The 2003 Ravens are a good answer to the question of how good can a team be with a terrible passing attack.  Baltimore ranked 29th in ANY/A that year, but had a dominant defense and Jamal Lewis, who ran for over 2,000 yards.   Lewis was a runaway winner in the AP voting, but there were some notable exceptions.  Sports Illustrated’s Peter King selected Harrison, while John McClain of the Houston Chronicle chose Williams. The top candidates were in the AFC this year, so while the KC101 selected Lewis as its AFC DPOY, it chose Michael Strahan (Giants) as the top defender in the NFC.  Lewis also picked up 2 of 50 votes in the AP MVP voting.

Verdict: Baltimore’s defense ranked 3rd in yards, 3rd in yards per carry, 3rd in first downs, 2nd in turnovers, 1st in rushing touchdowns, and 1st in NY/A.  Lewis was the star of the league’s top defense by DVOA, making him a worthy choice.

2004: Ed Reed, Baltimore Ravens

AP voting: Reed (20), James Farrior (16) (Steelers), Dwight Freeney (7) (Colts), Julius Peppers (3) (Panthers), Donnie Edwards (1) (Chargers), Ray Lewis (1) (Ravens)

One of the closer races, as Reed picked up just 40% of the vote. Pro Football Weekly/Pro Football Writers of America selected Reed, as did Football Digest and several other commenters. As is becoming customary, Peter King went in a different direction, selecting James Farrior, but he wasn’t alone: Rick Gosselin (Dallas Morning News), Bob Glauber (Newsday), Ira Miller (San Francisco Chroncile) all selected the Steelers linebacker as well.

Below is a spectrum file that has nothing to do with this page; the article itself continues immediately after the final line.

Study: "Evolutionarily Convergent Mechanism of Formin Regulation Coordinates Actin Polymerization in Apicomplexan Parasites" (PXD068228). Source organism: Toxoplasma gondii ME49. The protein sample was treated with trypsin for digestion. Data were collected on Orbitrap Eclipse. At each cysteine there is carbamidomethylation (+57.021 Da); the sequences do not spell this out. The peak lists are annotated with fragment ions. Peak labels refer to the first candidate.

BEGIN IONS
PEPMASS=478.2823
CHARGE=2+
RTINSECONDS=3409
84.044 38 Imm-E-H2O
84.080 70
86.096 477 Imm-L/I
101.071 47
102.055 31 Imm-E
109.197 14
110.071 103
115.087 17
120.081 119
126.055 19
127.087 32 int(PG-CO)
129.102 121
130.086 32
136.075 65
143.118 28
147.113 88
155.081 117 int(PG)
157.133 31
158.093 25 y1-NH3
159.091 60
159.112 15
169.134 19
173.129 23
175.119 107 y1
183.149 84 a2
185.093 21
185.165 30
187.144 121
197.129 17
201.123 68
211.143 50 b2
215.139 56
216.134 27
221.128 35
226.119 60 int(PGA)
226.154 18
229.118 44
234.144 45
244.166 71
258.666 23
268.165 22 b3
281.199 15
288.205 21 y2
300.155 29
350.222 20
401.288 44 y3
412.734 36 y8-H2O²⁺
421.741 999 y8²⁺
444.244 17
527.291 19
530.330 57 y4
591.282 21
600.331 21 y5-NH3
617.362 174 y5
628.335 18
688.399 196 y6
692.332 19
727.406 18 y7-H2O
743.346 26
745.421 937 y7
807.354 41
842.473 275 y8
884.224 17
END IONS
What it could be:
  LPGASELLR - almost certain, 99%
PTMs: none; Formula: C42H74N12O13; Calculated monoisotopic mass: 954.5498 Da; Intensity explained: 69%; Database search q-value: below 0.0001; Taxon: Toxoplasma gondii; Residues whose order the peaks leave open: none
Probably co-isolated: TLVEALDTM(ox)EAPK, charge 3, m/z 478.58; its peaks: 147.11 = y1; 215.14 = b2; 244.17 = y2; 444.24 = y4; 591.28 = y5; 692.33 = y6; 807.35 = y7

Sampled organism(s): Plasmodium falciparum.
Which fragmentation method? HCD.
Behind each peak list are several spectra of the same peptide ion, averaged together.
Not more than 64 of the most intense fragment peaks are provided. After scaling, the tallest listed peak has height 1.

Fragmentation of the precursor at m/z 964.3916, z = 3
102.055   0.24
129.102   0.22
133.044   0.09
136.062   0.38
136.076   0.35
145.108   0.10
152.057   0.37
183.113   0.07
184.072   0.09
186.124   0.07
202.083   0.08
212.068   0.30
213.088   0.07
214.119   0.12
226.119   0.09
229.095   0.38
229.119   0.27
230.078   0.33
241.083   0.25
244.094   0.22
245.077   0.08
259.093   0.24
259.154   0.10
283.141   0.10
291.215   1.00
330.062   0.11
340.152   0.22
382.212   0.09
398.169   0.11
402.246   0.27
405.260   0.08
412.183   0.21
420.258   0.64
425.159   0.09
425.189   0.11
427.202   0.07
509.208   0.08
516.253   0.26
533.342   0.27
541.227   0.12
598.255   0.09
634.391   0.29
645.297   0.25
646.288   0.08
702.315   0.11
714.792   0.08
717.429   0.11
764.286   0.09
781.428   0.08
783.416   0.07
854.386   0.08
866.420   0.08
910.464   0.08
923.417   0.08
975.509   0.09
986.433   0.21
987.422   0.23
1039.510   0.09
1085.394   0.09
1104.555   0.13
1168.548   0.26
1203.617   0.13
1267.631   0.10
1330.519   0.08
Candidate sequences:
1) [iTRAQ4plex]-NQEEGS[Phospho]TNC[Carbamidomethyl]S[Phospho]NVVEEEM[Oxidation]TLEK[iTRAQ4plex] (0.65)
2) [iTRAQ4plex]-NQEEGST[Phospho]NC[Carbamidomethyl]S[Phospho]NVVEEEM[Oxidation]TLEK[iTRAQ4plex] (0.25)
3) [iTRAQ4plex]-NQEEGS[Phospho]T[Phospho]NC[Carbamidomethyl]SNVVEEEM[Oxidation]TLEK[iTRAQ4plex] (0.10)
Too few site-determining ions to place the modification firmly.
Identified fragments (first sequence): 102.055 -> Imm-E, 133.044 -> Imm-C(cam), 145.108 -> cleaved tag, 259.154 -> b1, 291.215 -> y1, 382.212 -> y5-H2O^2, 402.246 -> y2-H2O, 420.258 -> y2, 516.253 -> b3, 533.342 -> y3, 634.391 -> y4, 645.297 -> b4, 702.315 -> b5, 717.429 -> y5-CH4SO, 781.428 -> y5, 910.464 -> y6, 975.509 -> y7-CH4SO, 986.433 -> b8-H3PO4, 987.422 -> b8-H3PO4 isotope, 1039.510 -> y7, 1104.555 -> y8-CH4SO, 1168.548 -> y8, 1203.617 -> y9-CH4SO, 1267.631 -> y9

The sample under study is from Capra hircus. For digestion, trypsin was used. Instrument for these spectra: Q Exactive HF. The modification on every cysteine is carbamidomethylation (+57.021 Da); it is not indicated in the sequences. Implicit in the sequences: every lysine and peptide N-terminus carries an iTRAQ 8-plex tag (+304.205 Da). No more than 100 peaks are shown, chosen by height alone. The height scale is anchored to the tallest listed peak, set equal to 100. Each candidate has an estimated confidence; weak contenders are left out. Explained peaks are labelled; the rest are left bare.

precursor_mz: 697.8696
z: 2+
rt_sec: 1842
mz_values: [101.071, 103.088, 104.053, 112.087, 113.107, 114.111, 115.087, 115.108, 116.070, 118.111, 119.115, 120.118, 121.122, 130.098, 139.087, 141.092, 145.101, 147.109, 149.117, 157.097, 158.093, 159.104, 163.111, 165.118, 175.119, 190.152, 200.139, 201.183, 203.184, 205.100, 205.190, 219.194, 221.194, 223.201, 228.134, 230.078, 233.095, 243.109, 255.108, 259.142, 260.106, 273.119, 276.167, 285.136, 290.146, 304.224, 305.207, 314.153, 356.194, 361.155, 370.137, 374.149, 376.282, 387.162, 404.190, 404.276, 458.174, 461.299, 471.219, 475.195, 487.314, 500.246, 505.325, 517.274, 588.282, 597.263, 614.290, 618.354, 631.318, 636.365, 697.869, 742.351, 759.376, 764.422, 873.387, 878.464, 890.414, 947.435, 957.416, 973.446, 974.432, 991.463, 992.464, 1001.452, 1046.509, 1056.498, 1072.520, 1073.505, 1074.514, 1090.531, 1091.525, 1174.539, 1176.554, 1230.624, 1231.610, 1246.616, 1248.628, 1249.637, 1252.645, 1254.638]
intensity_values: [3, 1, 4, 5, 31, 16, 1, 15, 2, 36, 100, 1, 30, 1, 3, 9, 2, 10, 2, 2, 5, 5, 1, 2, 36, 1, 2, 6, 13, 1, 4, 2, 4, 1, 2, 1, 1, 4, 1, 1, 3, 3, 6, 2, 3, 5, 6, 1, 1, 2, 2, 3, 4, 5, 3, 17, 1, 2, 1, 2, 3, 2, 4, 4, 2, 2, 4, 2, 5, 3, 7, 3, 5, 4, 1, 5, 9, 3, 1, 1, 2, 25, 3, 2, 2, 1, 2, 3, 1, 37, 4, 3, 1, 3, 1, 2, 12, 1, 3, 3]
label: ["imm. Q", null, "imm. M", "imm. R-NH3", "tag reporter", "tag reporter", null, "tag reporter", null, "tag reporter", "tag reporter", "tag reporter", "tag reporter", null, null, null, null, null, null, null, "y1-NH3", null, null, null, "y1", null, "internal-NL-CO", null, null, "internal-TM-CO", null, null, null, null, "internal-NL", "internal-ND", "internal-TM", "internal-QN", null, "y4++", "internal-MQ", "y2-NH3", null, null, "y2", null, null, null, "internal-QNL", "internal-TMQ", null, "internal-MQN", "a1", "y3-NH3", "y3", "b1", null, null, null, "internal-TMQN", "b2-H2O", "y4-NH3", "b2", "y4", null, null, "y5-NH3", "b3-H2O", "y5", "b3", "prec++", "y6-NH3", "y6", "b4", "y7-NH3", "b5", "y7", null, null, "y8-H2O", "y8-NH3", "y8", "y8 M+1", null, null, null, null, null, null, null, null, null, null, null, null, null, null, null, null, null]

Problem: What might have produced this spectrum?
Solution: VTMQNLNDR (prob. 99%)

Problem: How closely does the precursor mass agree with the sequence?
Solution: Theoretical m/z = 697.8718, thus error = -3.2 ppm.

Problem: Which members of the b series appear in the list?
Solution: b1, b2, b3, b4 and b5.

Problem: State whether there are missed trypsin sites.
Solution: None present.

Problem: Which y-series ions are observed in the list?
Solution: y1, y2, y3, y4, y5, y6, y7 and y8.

Gary Myers at the New York Daily News chose Dwight Freeney, while AP writer Dave Goldberg had Edwards as his top choice, with Reed and Farrior tied for second. With all three of those players in the AFC, that left up Peppers to pick up the KC 101 NFC DPOY, while Reed also grabbed that honor in the AFC.

Verdict: Reed was no slam dunk choice, but was the plurality pick as the best defender in the league. The 2004 Ravens were one of the stars of the Billick Index, and one of the more lopsided teams of the decade. On the other side, if Farrior was a borderline Hall of Famer, I’d say looking at these results would have boosted his candidacy.

2005: Brian Urlacher, Chicago Bears